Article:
Viète presented several stages to solving an equation. There are 3 parts to his design: zetetic, poristic and rhetic or exegetic. The first two kinds of analysis are terms borrowed from Pappus, as stated above. Hadden defines these stages as: The zetetic finds an equation or proportion between the magnitude sought and those given, the poristic investigates the truth of a theorem from the equation of proportion thus set up, and in the exegetic the magnitude sought is produced from the equation or proportion [5, p. 131]. Viète coined this process, a three-part method for the whole analytic art, "the science of correct discovery in mathematics" [9, p. 12]. Zetetics, the first phase, is where one establishes the relationship between the known and unknown quantities and set s up an equation to illustrate that relationship. Viète proposes Rules of Zetetics, much like Euclid's "setting out" of a proposition, such as rule #1: "If it is a length that is to be found and there is an equation or proportion latent in the terms propo sed, let ["the side"] be that length" [9, p. 23]. These rules lay out the laws to follow when trying to find an appropriate equation for the sought and given magnitudes. Next, we progress to the second step, Poristics. As Viète explains, "Zetetics havi ng completed [its work], the analyst moves from hypothesis to thesis and presents the theorems derived from his discovery in the form prescribed by the art comformably to the laws" [9, pp.27-28]. In the poristic stage of analysis, we work out the problem in an attempt to discover whether or not the equation we derived in the first stage is a plausible equation to use in solving for the unknown quantity. In solving the equation, we prove that the theorem we tested is true. The third and last part in the analysis of an equation is the Rhetic or Exegetic, in which the sought quantity is found: The analyst turns geometer by executing a true construction after having worked out a solution that is analogous to the true...[and] he becomes an arithmetician, solving numerically whatever powers, either pure or affected, are exhibited. He brings forth examples of his art, either arithmetic or geometric, in accordance with the terms of the equation that he has found or of the proportion properly derived from it [9, p. 29]. The unknown magnitude is solved for, and the three stages of analysis are complete.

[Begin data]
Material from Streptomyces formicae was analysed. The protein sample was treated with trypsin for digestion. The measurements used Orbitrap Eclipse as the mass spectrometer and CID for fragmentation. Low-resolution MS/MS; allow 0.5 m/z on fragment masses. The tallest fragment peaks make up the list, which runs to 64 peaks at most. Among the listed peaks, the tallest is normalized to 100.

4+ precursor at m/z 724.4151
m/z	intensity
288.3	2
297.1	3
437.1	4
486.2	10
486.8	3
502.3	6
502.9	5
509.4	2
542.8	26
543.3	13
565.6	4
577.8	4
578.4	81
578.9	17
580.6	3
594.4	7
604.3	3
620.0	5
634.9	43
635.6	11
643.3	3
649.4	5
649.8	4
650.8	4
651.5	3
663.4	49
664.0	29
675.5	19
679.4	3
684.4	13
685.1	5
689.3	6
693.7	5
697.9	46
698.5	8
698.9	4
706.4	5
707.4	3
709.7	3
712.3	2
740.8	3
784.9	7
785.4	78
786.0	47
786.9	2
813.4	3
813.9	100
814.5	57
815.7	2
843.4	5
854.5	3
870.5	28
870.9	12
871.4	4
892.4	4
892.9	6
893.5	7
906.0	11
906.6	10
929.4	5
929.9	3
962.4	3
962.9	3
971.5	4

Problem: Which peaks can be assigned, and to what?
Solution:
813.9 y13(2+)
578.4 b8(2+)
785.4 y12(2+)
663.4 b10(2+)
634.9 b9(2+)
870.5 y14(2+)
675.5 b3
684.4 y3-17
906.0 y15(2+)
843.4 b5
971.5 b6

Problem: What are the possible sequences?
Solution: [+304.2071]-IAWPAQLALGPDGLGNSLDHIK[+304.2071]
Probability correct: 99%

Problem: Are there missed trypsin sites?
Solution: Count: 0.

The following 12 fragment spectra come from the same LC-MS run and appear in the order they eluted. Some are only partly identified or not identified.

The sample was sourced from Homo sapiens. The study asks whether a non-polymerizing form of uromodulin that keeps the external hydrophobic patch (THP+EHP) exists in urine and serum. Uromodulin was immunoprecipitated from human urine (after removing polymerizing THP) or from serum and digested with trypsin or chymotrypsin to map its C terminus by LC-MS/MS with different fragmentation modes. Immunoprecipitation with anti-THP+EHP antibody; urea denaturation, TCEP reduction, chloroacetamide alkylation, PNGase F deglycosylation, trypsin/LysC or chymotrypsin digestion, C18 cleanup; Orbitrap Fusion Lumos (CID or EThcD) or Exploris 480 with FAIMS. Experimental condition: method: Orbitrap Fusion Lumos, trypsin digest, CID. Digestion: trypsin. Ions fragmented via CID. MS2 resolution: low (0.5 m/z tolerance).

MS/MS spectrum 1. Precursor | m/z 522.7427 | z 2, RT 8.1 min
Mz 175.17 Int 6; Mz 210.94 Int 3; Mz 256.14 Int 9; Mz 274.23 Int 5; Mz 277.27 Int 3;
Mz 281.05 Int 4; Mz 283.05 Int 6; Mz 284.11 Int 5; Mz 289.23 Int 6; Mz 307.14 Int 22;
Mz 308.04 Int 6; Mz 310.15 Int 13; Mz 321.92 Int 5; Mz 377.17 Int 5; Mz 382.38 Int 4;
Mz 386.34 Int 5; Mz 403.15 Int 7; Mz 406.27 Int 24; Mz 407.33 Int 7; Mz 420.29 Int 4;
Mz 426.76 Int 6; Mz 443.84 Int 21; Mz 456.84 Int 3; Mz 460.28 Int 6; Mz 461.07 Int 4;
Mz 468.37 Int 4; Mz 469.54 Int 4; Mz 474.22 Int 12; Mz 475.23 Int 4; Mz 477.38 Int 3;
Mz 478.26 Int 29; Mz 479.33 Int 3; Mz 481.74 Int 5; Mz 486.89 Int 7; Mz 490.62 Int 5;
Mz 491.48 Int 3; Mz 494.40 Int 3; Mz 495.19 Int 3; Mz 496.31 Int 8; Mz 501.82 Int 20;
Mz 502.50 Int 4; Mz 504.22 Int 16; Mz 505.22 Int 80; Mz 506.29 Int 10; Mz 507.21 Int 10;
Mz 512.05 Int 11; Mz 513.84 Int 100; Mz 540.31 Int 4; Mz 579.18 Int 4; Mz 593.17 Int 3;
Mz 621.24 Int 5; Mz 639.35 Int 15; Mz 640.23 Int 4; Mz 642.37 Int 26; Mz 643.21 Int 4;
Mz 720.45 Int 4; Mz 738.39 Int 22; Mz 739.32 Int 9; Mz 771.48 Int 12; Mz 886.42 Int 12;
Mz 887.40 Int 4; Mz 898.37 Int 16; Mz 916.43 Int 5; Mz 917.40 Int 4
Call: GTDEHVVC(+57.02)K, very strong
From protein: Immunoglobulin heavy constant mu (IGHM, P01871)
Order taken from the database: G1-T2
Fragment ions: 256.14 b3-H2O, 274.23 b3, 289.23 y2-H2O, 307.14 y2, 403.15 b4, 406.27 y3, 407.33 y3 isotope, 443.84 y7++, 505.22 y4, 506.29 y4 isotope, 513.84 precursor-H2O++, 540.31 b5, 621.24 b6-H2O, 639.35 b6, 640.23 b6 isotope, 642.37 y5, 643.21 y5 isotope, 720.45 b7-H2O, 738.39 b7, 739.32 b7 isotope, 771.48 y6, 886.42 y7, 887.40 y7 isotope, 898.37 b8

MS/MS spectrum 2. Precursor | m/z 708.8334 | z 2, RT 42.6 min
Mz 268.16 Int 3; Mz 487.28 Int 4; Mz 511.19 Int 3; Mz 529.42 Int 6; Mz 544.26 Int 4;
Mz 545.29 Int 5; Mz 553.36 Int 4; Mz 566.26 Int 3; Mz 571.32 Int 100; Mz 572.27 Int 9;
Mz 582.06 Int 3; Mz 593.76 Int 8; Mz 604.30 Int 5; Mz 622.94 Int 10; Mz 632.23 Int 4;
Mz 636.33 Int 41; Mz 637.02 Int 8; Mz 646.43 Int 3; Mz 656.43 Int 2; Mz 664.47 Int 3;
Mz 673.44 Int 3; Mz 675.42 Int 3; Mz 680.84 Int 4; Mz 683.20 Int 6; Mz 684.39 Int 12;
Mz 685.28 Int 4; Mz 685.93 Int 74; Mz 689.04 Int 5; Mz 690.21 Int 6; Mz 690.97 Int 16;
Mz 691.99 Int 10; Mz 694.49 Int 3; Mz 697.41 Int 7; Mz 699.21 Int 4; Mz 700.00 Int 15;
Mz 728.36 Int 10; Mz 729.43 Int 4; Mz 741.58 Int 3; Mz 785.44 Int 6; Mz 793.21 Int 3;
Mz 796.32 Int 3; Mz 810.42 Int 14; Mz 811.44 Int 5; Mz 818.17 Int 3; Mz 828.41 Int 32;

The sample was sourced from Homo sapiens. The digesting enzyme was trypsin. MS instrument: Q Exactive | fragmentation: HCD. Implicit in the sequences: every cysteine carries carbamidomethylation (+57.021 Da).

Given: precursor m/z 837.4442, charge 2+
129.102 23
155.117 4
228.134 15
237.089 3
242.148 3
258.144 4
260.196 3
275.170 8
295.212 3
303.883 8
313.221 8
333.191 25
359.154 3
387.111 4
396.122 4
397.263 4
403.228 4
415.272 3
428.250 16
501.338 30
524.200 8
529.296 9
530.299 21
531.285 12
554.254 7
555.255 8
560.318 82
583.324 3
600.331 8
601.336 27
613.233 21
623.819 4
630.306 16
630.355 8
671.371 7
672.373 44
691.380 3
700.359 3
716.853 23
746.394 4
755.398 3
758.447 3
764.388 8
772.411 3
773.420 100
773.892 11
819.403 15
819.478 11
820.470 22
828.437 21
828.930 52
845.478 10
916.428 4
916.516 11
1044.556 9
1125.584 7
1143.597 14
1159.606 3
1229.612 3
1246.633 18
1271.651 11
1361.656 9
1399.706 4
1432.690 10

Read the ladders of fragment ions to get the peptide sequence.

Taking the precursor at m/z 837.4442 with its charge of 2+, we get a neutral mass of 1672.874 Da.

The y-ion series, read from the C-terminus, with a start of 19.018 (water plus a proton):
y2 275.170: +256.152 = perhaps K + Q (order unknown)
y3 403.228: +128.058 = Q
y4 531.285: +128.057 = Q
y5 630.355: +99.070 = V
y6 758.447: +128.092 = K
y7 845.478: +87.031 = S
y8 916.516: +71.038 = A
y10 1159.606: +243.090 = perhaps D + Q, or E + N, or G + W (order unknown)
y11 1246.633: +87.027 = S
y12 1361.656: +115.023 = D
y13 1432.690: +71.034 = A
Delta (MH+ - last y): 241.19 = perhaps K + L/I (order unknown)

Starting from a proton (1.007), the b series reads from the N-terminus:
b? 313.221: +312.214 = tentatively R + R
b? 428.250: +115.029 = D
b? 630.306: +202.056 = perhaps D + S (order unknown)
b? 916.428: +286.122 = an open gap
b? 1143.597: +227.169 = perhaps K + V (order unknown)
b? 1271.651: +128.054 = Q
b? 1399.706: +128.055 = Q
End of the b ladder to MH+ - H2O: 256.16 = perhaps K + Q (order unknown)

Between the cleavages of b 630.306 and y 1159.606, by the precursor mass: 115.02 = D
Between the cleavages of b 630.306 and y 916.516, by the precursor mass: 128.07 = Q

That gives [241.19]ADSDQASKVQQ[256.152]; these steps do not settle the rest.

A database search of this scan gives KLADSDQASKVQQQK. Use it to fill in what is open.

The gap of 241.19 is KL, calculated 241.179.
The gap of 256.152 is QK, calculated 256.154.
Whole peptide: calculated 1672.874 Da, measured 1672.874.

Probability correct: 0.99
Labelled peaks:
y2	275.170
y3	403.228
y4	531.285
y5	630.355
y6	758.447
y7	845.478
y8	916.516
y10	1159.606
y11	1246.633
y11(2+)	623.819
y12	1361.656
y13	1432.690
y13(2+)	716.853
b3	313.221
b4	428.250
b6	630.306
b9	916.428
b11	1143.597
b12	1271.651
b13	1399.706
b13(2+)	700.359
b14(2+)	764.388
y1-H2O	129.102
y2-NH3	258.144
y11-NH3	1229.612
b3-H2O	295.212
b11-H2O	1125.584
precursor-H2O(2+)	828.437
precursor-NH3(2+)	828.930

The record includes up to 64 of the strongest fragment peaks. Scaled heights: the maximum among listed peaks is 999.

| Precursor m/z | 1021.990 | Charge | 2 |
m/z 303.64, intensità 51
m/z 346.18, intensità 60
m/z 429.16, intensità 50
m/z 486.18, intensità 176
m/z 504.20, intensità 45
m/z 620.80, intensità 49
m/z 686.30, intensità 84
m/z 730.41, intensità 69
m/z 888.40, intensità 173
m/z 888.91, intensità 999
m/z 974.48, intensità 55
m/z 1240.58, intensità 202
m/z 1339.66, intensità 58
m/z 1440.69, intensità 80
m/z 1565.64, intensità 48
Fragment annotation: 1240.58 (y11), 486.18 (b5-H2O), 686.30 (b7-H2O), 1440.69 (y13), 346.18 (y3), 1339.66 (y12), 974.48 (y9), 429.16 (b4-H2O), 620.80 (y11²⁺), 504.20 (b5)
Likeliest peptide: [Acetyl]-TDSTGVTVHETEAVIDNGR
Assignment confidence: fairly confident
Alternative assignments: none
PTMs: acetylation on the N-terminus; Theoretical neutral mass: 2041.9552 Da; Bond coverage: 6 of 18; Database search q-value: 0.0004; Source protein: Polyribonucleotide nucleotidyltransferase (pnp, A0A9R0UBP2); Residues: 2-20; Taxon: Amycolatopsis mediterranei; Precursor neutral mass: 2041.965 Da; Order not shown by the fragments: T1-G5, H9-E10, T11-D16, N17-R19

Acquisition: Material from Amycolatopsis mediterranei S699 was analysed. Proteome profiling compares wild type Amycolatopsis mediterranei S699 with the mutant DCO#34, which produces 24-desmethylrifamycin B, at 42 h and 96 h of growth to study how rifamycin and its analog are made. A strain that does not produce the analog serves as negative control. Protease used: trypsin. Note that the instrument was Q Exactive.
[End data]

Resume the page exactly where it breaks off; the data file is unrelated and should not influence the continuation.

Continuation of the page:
Francois Viète contributed a great deal to all facets of the mathematics of his day, including algebra, geometry and trigonometry. His most eminent contribution, the modern algebraic notation or logistica speciosa, is the defining point for algebra as w e know it today. From his use of vowels and consonants to indicate unknown and known quantities, to his work on analysis and powers (using the same letter as a base for different exponents: A, Aq, Ac), he has shaped the way students currently learn moder n day algebra. His efforts have enabled his successors, from Descartes down to the moderns, to further develop the field of mathematics as a powerful tool with general applications..